She's dressed primly and conservatively -- soberly, you might say -- and she shows up in court every day. She faces the cameras patiently, and sits motionless even when the testimony is boring.
It's not the image of Carol Burnett the National Enquirer has argued she presents to the public -- the madcup comedienne known for you might say, boisterous behavior in skits and sketches on TV.
The this-is-the-Carol-Burnett-we-know-and-love argument in just one of many being offered up by the supermarket tabloid in a $10 million libel trial stemming from the following item. CAROL BURNETT AND HENRY H. IN ROW
At a Washington restaurant, a boisterous Carol Burnett had a loud argument with another diner, Henry Kissinger. Then she traipsed around the place offering everyone a bite of her dessert. But Carol really raised eyebrows when she accidentally knocked a glass of wine over one diner -- and started giggling instead of apologizing. The guy wasn't amused and "accidentally" spilled a glass of water over her dress.
The trial is being watched by just about everybody -- except the Enquirer, which isn't covering it.
Even if it did, Burnett wouldn't talk to it.
"They scare me," she said yesterday after a series of live and written testimonials from staffers of the Florida-based weekly.
The two-week trial's circus atmosphere has subsided some as testimony drones on, nibbling at such issues as baked alaska. A judge-permitted camera films all the action, and autograph-seekers line up for Burnett in the hallway outside, but she has determinedly states she will attend every day. Asked about the Enquirer calling the alleged libel "whimsical," she set her face. "I don't sue for whimsy."
It is the first time the National Enquirer has ever reached a trial in a libel case in its 28-year history. In Hollywood, celebrities hvae traditionally treated gossip about them in the Enquirer as an occupational hazard.
"There's been a lot of stuff printed about me that's not true," Burnett said, "but you ignore it. It's maddening and annoying but, you know, if you can't stand the heat, get out of the kitchen.
Until it really hurts you badly. Then you fight back."
On March 2, 1976, the day the "boisterous" item appeared in the Enquirer, Burnett became so upset that production on a TV show she was working on had to be suspended, her attorneys say.
Though drinking was never mentioned in the item, "a sixth-grader could read it and see that's what it meant," Burnett said yesterday.
Both Burnett's parents were alcoholics; she is a teetotaler. One of her daughters has been treated for drug abuse.
"I'm totally anti-alcoholism and anti-chemical abuse of any kind," she said yesterday. "It's one of my causes in life. This [item] hit me where I live."
Her lawyer immediately fired off a letter to Florida demanding a retraction. Six weeks later, following appeared in the National Enquirer:
"An item in this column on Mar. 2 erroneously reported that Carol Burnett had an argument with Henry Kissinger at a Washington restaurant and became boisterous, disturbing other guests. We understand these events did not occur and we are sorry for any embarrassment our report may have caused Miss Burnett."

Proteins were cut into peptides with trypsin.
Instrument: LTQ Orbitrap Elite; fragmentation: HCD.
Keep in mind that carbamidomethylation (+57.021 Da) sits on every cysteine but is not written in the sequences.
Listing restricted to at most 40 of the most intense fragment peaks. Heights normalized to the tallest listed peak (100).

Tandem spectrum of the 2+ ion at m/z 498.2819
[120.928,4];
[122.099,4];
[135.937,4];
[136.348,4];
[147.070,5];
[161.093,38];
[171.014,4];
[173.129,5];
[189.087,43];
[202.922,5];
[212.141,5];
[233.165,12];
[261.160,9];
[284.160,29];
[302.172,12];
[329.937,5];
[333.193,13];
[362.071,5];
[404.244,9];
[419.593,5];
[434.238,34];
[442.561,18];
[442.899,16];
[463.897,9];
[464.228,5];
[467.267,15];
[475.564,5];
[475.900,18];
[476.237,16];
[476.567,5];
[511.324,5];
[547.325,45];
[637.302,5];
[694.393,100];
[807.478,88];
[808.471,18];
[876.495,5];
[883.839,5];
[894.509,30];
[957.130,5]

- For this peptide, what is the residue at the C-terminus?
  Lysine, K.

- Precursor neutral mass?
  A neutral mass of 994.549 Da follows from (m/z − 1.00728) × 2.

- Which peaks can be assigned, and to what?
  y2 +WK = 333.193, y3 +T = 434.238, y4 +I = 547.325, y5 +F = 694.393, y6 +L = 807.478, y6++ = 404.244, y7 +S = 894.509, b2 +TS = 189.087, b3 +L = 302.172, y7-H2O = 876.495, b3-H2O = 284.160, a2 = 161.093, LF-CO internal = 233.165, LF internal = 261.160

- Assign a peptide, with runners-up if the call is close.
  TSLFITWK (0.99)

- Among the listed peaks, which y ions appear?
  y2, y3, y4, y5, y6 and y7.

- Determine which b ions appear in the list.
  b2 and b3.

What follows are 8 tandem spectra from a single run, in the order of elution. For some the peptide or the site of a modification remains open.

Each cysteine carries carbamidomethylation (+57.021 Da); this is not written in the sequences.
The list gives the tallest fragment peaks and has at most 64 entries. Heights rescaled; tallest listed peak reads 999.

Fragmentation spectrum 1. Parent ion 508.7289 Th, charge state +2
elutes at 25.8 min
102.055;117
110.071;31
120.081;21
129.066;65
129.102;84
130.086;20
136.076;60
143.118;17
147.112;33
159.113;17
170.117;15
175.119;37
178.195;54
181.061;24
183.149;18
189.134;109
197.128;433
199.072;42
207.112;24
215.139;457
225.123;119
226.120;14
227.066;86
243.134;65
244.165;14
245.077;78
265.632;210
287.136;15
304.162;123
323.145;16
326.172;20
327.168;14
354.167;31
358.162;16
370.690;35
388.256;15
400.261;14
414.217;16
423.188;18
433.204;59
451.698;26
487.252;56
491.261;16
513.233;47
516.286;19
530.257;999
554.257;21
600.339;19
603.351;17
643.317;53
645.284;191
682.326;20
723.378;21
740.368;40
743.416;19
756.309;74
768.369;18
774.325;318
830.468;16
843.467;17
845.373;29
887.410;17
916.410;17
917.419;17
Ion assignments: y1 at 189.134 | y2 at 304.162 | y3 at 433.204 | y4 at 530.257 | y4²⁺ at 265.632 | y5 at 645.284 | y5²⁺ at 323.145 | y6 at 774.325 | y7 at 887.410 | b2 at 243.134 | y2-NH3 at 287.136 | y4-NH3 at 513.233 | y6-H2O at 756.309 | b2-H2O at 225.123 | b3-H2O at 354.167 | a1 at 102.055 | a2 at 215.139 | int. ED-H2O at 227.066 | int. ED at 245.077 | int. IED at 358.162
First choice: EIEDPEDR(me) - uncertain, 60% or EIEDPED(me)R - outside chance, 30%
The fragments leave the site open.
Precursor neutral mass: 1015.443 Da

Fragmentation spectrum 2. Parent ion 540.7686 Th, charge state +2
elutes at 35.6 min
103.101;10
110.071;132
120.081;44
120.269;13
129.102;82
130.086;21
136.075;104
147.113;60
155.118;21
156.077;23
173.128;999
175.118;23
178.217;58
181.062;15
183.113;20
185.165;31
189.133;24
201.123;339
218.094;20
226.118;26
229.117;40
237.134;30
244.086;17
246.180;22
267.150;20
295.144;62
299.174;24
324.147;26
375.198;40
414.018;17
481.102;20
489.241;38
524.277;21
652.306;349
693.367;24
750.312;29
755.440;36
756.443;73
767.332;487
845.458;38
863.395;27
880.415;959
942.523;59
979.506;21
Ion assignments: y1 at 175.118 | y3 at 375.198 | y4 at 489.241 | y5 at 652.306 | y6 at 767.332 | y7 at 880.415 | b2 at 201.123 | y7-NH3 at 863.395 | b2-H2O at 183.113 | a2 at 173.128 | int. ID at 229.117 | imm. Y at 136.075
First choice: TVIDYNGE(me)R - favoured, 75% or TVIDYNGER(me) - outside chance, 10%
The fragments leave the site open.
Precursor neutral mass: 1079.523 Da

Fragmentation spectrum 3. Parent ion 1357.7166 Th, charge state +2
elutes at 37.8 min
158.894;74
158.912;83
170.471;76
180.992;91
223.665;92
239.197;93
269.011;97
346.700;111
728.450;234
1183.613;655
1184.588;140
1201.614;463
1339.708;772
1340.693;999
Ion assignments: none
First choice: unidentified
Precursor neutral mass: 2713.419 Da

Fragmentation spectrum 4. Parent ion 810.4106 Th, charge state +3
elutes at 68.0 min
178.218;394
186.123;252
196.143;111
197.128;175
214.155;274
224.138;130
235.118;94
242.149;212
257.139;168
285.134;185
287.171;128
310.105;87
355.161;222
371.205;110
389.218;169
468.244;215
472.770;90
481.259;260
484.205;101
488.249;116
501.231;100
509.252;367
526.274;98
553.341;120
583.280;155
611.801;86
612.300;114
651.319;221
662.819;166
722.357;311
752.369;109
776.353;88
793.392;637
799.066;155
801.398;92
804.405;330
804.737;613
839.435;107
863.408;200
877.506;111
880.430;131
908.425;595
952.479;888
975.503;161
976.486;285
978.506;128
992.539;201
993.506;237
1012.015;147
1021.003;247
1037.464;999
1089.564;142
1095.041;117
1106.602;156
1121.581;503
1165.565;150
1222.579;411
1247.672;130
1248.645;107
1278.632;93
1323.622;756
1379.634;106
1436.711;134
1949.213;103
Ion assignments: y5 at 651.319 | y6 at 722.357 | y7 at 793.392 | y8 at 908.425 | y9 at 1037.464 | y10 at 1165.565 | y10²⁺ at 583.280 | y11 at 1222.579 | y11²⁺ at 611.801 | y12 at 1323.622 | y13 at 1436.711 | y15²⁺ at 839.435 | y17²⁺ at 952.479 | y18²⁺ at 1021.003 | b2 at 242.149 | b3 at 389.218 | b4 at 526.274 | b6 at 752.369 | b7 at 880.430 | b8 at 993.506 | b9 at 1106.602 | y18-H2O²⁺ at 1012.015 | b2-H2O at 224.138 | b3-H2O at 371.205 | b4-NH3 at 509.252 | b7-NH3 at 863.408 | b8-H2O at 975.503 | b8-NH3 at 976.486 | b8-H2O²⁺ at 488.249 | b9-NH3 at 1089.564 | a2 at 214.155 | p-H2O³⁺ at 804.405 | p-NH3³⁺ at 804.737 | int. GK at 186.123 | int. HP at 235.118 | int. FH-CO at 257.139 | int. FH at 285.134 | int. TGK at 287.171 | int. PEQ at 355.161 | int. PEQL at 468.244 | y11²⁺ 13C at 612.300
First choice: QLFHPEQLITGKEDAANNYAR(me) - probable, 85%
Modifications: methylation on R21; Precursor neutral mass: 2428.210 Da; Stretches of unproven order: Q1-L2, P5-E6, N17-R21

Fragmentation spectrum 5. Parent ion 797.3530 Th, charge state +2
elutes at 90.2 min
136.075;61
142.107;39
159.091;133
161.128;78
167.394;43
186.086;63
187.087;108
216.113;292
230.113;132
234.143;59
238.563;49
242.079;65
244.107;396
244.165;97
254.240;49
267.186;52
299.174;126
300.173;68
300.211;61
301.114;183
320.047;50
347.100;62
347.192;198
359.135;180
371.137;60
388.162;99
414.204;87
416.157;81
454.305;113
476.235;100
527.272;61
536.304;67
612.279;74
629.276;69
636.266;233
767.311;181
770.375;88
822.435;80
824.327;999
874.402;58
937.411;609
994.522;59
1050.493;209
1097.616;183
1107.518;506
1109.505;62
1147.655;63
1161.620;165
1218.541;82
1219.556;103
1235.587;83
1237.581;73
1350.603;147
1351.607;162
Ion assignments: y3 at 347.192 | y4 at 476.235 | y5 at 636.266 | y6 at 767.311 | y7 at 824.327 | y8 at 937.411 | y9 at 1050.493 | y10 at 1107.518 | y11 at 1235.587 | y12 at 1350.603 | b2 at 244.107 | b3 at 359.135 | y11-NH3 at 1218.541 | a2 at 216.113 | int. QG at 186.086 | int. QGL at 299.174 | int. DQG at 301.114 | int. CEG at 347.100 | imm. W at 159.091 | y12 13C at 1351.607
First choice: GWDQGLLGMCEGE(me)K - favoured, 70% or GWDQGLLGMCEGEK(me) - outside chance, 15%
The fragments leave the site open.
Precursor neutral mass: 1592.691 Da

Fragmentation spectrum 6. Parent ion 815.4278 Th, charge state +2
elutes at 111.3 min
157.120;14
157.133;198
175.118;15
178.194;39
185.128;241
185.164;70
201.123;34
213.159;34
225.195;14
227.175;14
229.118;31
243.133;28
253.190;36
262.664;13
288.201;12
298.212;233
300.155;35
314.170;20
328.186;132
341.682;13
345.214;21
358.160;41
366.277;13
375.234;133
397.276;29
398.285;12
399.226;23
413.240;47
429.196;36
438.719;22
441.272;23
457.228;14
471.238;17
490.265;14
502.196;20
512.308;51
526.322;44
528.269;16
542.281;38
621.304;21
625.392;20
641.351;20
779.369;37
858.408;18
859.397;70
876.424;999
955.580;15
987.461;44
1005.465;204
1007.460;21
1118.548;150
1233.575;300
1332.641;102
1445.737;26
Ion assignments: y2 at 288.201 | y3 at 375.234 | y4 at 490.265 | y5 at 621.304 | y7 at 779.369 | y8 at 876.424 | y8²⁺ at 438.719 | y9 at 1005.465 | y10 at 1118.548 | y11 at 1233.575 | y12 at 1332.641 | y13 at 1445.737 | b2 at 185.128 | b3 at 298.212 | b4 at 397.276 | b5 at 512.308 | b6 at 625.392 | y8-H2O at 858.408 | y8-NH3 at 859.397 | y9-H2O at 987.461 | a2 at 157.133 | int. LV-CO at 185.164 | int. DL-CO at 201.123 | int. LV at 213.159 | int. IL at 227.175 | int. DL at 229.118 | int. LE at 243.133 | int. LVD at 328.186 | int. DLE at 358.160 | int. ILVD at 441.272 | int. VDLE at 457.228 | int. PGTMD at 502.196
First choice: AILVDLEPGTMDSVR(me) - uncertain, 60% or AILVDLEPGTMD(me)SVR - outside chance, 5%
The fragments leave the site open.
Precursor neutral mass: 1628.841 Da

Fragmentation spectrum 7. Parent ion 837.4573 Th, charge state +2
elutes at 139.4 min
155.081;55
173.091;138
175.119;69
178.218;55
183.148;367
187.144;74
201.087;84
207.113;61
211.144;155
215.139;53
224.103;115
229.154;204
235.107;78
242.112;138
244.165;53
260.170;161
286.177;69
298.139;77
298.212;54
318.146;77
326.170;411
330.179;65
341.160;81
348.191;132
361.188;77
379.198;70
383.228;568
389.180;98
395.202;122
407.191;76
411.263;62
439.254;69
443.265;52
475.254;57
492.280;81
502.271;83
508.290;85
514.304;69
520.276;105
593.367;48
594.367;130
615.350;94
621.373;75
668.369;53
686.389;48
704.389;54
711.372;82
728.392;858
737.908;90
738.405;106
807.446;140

She sued anyway, asking $5 million in punitive damages -- claiming the Enquirer had been malicious -- and $5 million in general damages for "great upset, shock, mental suffering, emotional distress, shame, humiliation and embarrassment" as well as loss of revenue and legal fees.
"You know what that retraction reminds me of?" Burnett said earlier in the trial, which began Wednesday. "A hit-and-run driver who hits you, and when you're in the hospital, they send you a bouquet of crabgrass."
The Enquirer's attorney, William Masterson, a libel lawyer here who is currently representing Newsweek in its battle with Steve and Cindy Garvey, has more than just the retraction in his legal arsenal.
Masterson is expected to introduce a sheaf of "highly flattering" stories about Burnett published in the Enquirer prior to the one in question. Court documents also show the defense requesting scripts from 30 episodes of "The Carol Burnett Show" apparently with the star drunk.
Though the Burnett team must prove "reckless disregard" by the Enquirer, part of the strategy so far has beem simply to try to prove the item's inaccuracy. Yesterday, a tanned Washington couple interrupted a Utah skiing vacation by flying here to testify about the fabled night at the restaurant, the Rive Gauche.
Andre Wiessner and his wife Charlotte were at the next table, just across the banquette from Burnett, who was dining there with husband Joe Hamilton and three friends. A few tables away sat Kissinger, having dinner with the chairman of the MCA-Universal entertainment conglomerate, Lou Wasserman and his wife.
The Burnett party had Grand Marnier souffle. The Wiessners had baked alaska. Wiessner, the 35-year-old counsel for a House subcommittee, said the two tables shared desserts after Burnett, noticing the flaming dish nearby, remarked on it. The waiters effected the trade.
Other than that, both Wiessners testified, Burnett was quiet. "It's sort of a snobby place in some ways," Wiessner said, "there's not a lot of loud, obnoxious conversation going on."
Kissinger himself, who was here yesterday to address a trade organization, told reporters that Burnett acted in a "perfectly lady-like fashion" when they were briefly introduced that evening. The former secretary of state has already sworn out a deposition in the case but will not appear as a witness.
Although Burnett maintained, "I'm not carring any banners -- this is a personal thing," she is the first celebrity to challenge the Enquirer and go the way with it. Watching the trial with particular interest will be a pack of stars who followed her in filing suits, including agent Marty Ingels and his wife Shirley Jones, Ed McMahon, Phil Silvers, Raquel Welch, Rudy Vallee, Paul Lynde and Elvis Presley's dentist, Dr. Max Shapiro.